By Chris Lane
By Jeff Balke
By Aaron Reiss
By Angelica Leicht
By Dianna Wray
By Aaron Reiss
By Camilo Smith
By Craig Malisow
Most of us unwashed plebeians don't realize it, but there's a posh, mansion-filled neighborhood just off Westheimer and Gessner. And the residents of that neighborhood would like to keep it that way.
Rivercrest is a U-shaped street that hooks up with Westheimer at its two ends. The Rivercrest Homeowners Association, shaken that so much riffraff was either cruising through the neighborhood or using Rivercrest as a shortcut, petitioned to have the city abandon the street so it could be closed and, presumably, gated. (Any "shortcuts" would involve people driving to Piney Point or Bunker Hill Village, so you know you're dealing with real soccer-mom Lincoln Navigator trash.)
Signs went up last fall about the proposed change, and some people got up in arms. The city rejected the proposal in October, though, so the issue seemed settled.
Except that now the Public Works Department has a project going on that looks like it will be closing Rivercrest.
"That to me is absolutely amazing, that some wealthy residents could actually have a street closed [that is] owned by the city of Houston," says one member of the hoi polloi who noticed the construction. "Wouldn't it be nice if everyone could close their streets for their kids to play on?"
Not to worry, says Public Works spokesman Alvin Wright. "There is no abandoning the street, there is no gated community, there is nothing like that," he says. "It may look like that now, but that's not the case at all."
The city is adding some features designed to decrease "cut-through" traffic, Wright says; to do that, it may temporarily look like the street is being closed.
In fact, Mayor Bill White, in rejecting Rivercrest's request, made it clear in a letter that street abandonments "will be rare because residents ought to be able to rely on existing street grids."
So call off the revolution — the city hasn't sold out to the privileged few (this time).
Not that they're getting any love for it. The Rivercrest Homeowners Association (which didn't return our calls) doesn't like what the city's doing.
"No matter what you do to help them, they want what they want and how they want it," Wright says.
Hey, you get rich people's hopes up with things like the Ashby high-rise, that's the price you have to pay.
Here Come the Tourists
CityPass is a program that offers packages of discount tickets to attractions in certain select cities like San Francisco, Chicago, New York and Seattle.
They've now added a new city: Houston.
To which we can only say: WTF?
Susan Wilson of CityPass says the company receives lots of requests from cities eagerly seeking to take part, but this year the clear winner was Houston.
To which we can only repeat our earlier question.
Wilson says to be included a city needs, among other things, "an iconic attraction that can be found nowhere else." And Houston has the Johnson Space Center.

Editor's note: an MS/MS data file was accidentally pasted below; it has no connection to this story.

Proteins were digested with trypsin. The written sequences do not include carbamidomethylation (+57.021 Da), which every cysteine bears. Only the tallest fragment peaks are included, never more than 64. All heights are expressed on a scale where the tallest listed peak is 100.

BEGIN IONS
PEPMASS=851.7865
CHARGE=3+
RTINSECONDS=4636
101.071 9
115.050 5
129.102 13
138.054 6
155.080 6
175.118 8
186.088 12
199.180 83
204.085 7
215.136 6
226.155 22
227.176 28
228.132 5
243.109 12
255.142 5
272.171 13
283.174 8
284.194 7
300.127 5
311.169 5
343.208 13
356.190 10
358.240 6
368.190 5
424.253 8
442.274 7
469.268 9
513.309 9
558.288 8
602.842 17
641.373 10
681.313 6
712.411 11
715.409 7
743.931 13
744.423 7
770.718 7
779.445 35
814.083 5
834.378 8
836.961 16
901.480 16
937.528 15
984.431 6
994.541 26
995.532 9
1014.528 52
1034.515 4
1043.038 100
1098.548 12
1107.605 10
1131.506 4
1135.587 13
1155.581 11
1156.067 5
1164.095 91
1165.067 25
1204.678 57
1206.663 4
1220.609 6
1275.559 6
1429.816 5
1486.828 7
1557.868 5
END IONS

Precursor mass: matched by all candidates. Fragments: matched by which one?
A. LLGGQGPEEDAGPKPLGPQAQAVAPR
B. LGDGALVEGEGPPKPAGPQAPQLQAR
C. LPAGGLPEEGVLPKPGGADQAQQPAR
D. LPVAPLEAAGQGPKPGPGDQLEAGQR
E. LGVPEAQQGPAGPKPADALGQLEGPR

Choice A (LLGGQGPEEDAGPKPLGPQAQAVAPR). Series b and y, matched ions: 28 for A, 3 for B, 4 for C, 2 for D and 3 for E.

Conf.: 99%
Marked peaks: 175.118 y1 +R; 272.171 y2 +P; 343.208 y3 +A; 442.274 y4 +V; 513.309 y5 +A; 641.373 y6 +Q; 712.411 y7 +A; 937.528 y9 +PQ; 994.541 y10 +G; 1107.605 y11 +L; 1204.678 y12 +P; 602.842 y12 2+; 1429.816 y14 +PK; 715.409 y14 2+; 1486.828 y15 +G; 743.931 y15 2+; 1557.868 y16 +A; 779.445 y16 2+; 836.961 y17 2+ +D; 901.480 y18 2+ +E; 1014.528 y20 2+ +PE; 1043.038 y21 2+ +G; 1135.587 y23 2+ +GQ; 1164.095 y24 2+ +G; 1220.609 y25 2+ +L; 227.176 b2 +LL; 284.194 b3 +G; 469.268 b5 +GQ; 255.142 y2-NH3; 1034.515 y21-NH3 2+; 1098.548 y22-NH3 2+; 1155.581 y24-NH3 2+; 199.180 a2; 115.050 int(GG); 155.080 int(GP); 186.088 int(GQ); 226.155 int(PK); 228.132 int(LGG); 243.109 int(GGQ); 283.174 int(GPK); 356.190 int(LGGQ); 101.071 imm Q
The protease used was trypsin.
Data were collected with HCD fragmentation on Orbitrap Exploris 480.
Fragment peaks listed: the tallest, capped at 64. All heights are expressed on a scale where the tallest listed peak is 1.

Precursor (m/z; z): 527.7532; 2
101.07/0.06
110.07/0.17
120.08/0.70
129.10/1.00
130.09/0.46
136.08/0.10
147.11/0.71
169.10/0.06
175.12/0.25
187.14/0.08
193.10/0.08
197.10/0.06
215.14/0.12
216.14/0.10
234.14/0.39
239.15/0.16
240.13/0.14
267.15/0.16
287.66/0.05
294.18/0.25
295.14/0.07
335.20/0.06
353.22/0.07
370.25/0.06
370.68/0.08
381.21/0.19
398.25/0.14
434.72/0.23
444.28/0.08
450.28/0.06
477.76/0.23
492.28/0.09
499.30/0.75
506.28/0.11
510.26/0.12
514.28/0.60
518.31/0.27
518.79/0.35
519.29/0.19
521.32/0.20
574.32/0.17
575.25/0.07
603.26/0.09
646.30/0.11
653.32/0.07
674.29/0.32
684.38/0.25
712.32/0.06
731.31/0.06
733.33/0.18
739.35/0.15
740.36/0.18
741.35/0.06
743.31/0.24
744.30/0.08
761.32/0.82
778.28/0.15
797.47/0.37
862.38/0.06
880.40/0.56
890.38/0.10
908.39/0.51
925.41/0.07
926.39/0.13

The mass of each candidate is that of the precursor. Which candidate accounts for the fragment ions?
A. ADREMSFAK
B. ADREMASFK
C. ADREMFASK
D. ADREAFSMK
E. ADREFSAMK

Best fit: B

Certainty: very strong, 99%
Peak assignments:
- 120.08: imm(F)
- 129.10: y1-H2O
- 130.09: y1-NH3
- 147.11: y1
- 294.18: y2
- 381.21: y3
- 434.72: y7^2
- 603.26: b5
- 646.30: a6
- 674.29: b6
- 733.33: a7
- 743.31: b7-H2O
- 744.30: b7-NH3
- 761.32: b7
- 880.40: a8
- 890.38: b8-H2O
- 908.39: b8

"A city like Denver — can you name six attractions in Denver? Can you name three?" she says. "Phoenix will probably never be a CityPass city because we need turnstiles — the things in Phoenix are things like the sun, the hiking, the golf."
But, as most Houstonians know, the only people who seem to think of Houston as a tourist city are the people who work for the visitors' bureau.
"Oh, that's the same everywhere," Wilson says. "Most locals don't realize they're in a visitor-based city. You tell them of the attractions and they'll go, 'Oh yeah, I took a field trip there in second grade.' It's pretty typical across the country — people in San Francisco don't go to Alcatraz unless they have guests coming in."
Ooooh-kay. Chicago, you have Wrigley Field and the Sears Tower. Southern California, there's Disneyland and Hollywood. Houston has NASA and...the George Ranch.
"The George Ranch is optional, though, in case you don't want to drive out there," Wilson says. "You can switch it out on a CityPass with the Health Museum if you want."
The people at the New York visitors' bureau are, we're sure, shaking in their boots.
The Friends of BARC are feeling decidedly unfriendly these days. They are highly annoyed that we reported last week that other animal-rescue groups have been complaining about BARC's cozy relationship with the city pound and FOB's alleged gaming of the system there in order to get the best dogs.
They don't seem so annoyed at themselves for not returning our phone calls seeking comment before we went to press with the item, but such is life.
"All the groups have the same goal! Get animals out of BARC, keep them alive and find them homes where they can be the loving companions that even THEY want to be!" says FOB's Tim Kinsella in an e-mail. (Or maybe we should say "Says Tim Kinsella! In an e-mail!")
Kinsella and other FOB members say the dogs they adopt out are sold for no more than $60, so there's no profit motive in getting the cute puppies that potential dog-owners pay a premium for.